1. Pitts Mosley, Marie O. EdD, RN, PNP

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91, died February 20 at her home in Chevy Chase, Maryland. Carnegie was a pioneer in nursing education, nursing and organizational administration, and nursing history. She led struggles to eliminate discrimination in professional nursing in the United States.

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In 1937, while a student at New York's Lincoln School for Nurses, Carnegie vowed to do everything she could to change the system and destroy the barriers that were keeping black nurses out of nursing. Carnegie served as dean and professor in nursing programs across the country. In the 1940s, Carnegie started the first baccalaureate nursing program in Virginia, at Hampton University.


During her tenure as dean at Florida A&M University in Tallahassee, Carnegie fought alongside the state's black nurses to gain a voice and a vote for black nurses in the Florida State Nurses' Association. One year later she joined the association's board, becoming the first black board member of any state association. Carnegie supported minority nurses' education through the Estelle Massey Osborne and M. Elizabeth Carnegie Scholarships. She also served on the staff of AJN.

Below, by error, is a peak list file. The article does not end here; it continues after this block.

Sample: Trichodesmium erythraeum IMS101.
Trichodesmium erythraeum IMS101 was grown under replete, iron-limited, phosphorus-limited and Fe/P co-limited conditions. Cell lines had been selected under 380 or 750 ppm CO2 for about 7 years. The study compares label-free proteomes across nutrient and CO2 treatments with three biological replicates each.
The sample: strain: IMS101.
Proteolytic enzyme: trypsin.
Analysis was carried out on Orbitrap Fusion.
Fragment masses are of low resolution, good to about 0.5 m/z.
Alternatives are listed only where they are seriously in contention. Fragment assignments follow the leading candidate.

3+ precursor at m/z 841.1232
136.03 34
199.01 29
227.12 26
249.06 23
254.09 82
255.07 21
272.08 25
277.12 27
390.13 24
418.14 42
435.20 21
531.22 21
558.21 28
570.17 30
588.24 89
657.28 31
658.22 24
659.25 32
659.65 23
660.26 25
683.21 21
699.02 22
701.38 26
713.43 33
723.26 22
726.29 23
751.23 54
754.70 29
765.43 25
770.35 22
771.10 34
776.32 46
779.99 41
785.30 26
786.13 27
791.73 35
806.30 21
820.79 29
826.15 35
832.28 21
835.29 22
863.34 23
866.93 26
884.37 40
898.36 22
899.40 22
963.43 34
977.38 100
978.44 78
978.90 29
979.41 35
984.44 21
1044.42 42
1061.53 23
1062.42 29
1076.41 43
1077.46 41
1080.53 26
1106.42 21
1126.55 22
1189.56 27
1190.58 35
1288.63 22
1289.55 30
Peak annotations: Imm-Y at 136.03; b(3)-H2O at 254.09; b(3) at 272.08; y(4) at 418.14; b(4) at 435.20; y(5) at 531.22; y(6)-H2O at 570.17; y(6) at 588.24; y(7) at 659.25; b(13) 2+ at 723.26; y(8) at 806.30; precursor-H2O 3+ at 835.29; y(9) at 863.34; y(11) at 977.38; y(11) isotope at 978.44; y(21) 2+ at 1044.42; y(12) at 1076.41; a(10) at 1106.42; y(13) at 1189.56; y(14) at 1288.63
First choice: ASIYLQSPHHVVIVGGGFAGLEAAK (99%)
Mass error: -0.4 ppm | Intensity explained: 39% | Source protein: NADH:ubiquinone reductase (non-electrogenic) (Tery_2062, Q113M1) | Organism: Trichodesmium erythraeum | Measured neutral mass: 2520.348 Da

Carnegie documented and publicized the contributions of black nurses in her book, The Path We Tread: Blacks in Nursing Worldwide, as well as in more than 94 journal articles and editorials, 23 book chapters, and more than 300 speeches and presentations. She received eight honorary doctorates, 11 distinguished professorships, and two endowed chairs. Carnegie was the first black president of the American Academy of Nursing and was inducted into the American Nurses Association's Hall of Fame.


Marie O. Pitts Mosley, EdD, RN, PNP